dealing with the death of a baby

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    Midwives, have you ever lost a baby? If so, can you describe that experience for me? Being a midwife is flowing through my veins, but I am concerned about the emotional aspect of losing someones baby. Helps? Thoughts?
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    I'm not in that situation, but when I was pregnant I talked with my midwife about this topic (she wouldn't discuss it while I was sill pregnant, but later said she hadn't personally lost a baby). I think many good midwives would get their patient to a hospital before it becomes an issue, so while they might be there to support mom later, it wouldn't really be on their shoulders.

    A couple of good things to read: "An Exact Replica of a Figment of My Imagination", a memoir of a woman's 40 week stillbirth, and the following radio program "A Midwife and her Patient: Learning from Loss" about a woman who chose to carry her anencephalic baby to term with support from her midwife. A Midwife And Her Patient: Learning From Loss

    I've pondered the idea of adding midwifery, but I think I need to focus on one thing at a time.

    Good luck!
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    I can't answer this as a midwife (yet--just got accepted to start in Vandy's CNM/FNP program in Fall 2014), but I've been an L&D nurse for 2 years, and have seen several demises.

    Most of the demises I've seen have not been intrapartum--a woman comes into the office for her prenatal appointment, or into the office/hospital for decreased fetal movement, and there are no fetal hearttones. The few times I've seen midwifery transfers for fetal problems, the baby's been ok (and the close calls we've had have been a result of some weird clinical judgement by unlicensed midwives--for intrapartum incidents that threaten the fetus, I really think risk management and appropriate OB backup is paramount).

    One of the hardest things about demises is not necessarily knowing what caused them. Like I said, most of the demises I've seen have been sometime in earlyish pregnancy (14-26 weeks), and several (but not all) of those babies are born with something grossly wrong--facial or torso deformities, noticeable edema incongruent with intrauterine decomposition, etc. Those are harder, because they're more disturbing to look at, but offer up some answers as to why the pregnancy wasn't viable (there was something wrong with the baby). Term demises are very hard (and less likely to be born with an unknown anomaly), but much rarer.

    In all cases (intrapartum events or in-pregnancy loss), I think how the death is talked about is incredibly important--I always avoid using the term "miscarriage" when talking to the mom (it's not like if she'd somehow "carried the baby better", it would have lived), and while the idea of loss is often really helpful to discuss, I try to avoid "losing the baby" (like "We lost the baby" or "you lost the baby", because even in intrapartum events, everyone comes to the table with the best of intentions, and, one hopes, the best possible clinical judgement). The most helpful phrase (which I don't think I've ever been able to deliver without crying) has been "I'm so sorry this happened to your family."

    There have been times when I've seen bad outcomes occur as a result of interventions in labor at the hands of OBs (vacuum injury once, but usually maternal morbidity)--as a midwife, I think it may be more likely that a bad outcome occur as a result of not intervening in labor (I say this because I think that's the bias in the respective professions, and because of what I've seen at work--like a far-too-late transfer). Those are always hard. There is no way around that--even if it's just a birth injury, rather than a death, or a relatively common-but-benign-but-weird-occurance (a broken clavicle on a not-shoulder dystocia), it's hard to look at the people you're taking care of and tell them that something's not perfect with their baby, and that you messed up and that is (or might be) the cause.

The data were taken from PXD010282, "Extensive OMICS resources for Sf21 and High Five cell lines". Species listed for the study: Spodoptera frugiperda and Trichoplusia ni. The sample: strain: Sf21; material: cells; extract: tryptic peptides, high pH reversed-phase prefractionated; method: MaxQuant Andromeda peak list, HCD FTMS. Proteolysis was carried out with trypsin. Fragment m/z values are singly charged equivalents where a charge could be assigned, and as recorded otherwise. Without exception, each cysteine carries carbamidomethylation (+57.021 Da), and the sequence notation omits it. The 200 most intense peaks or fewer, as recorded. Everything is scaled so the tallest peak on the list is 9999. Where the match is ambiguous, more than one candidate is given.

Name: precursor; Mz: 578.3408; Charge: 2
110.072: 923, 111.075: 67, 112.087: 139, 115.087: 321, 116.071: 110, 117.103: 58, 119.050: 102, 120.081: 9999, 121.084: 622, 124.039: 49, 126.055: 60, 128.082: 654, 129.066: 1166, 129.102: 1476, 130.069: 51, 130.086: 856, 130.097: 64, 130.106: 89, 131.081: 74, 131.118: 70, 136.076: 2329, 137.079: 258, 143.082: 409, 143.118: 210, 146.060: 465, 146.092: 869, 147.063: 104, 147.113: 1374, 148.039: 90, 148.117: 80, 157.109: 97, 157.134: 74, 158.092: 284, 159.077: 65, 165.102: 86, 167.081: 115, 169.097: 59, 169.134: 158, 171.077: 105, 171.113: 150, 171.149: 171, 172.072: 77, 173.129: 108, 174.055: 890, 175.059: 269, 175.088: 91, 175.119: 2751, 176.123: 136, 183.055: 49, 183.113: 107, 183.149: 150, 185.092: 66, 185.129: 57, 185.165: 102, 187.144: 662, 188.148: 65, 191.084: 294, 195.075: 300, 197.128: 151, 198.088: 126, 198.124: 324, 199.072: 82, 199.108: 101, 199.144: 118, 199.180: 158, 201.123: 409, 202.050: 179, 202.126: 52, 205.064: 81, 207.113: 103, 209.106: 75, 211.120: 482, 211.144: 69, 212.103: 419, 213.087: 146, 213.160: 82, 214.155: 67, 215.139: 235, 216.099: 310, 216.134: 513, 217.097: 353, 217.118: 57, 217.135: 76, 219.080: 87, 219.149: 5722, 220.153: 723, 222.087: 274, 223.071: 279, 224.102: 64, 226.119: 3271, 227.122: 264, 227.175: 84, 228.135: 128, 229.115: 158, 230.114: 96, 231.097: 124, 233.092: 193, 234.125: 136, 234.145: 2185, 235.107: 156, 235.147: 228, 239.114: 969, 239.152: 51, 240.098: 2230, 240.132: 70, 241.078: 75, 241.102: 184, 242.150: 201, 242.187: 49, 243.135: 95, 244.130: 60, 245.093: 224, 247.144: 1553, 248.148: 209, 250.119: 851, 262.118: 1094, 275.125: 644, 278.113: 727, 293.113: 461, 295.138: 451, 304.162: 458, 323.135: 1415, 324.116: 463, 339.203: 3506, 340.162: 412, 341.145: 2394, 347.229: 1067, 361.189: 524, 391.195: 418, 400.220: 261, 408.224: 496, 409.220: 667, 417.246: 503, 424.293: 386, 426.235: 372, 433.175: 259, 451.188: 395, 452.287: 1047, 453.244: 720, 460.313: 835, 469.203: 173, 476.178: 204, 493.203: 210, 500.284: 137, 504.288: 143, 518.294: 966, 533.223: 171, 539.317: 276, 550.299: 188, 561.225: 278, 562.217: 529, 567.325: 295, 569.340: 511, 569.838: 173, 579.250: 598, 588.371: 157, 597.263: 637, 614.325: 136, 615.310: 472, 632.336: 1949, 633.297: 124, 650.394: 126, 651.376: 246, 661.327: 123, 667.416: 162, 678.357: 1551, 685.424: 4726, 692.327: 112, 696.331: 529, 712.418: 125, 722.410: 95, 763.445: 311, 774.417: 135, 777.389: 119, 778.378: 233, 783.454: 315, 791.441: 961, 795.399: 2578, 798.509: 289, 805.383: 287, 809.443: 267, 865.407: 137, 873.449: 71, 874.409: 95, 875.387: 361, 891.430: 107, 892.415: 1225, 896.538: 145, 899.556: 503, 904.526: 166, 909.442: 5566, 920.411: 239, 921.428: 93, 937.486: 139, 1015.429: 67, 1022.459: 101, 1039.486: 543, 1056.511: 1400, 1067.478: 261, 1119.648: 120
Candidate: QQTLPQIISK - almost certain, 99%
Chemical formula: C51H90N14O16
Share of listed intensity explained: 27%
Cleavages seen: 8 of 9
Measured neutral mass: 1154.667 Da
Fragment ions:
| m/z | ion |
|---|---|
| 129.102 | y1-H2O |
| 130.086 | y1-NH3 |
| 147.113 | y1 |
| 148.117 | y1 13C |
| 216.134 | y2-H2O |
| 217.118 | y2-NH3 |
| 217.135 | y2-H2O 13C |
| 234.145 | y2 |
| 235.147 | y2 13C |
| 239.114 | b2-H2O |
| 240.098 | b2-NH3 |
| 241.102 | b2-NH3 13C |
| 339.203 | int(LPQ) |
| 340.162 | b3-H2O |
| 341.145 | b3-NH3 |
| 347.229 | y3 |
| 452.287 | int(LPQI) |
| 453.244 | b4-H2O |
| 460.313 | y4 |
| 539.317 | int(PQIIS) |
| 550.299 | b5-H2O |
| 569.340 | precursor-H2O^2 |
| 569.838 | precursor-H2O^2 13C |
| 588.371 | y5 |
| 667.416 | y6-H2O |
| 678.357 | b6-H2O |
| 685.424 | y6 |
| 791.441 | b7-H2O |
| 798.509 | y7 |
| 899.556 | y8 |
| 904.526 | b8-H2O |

I also think that uncomfortable truth--that because we are human and make mistakes, and since we work in an industry where we work with people, there can be a very human cost for those mistakes--reinforces the need for a good clinical network. As a midwife, you want really excellent clinical judgement skills, and really excellent coworkers attending births with you or acting as backup--do you both think the woman's OK at home? Does she need that intervention? If you had to explain the case to someone else, what might they advise? 2 heads are better than one...and that also applies to the grieving process. It's good to grieve and talk shop with your co-workers--we all find demises hard in similar ways.

    This has gotten so long, but a last thing: don't let fetal (or maternal--those are the worst for me) deaths keep you out of birth work. It's for sure one of the hardest things about this crazy, beautiful, super-awesome field, but in a lot of cases (such as when a pregnancy is lost early, when something is wrong with the baby), it's part of life, and your job is to handle that delivery and short-lived life with the same respect you'd use to deliver a term, healthy infant, and to help the mom on her pregnancy journey--wherever it may go. If midwifery is in your veins, this is too important! Go be an advocate for a ton of women, know that in order to do that well you have to have a good network, and know that sometimes that won't be enough to save a baby who's not going to make it (because of anomalies or illness)--I think that's the biggest hurdle to make peace with.
    JrRnNycole, forthebirds, summer715, and 6 others like this.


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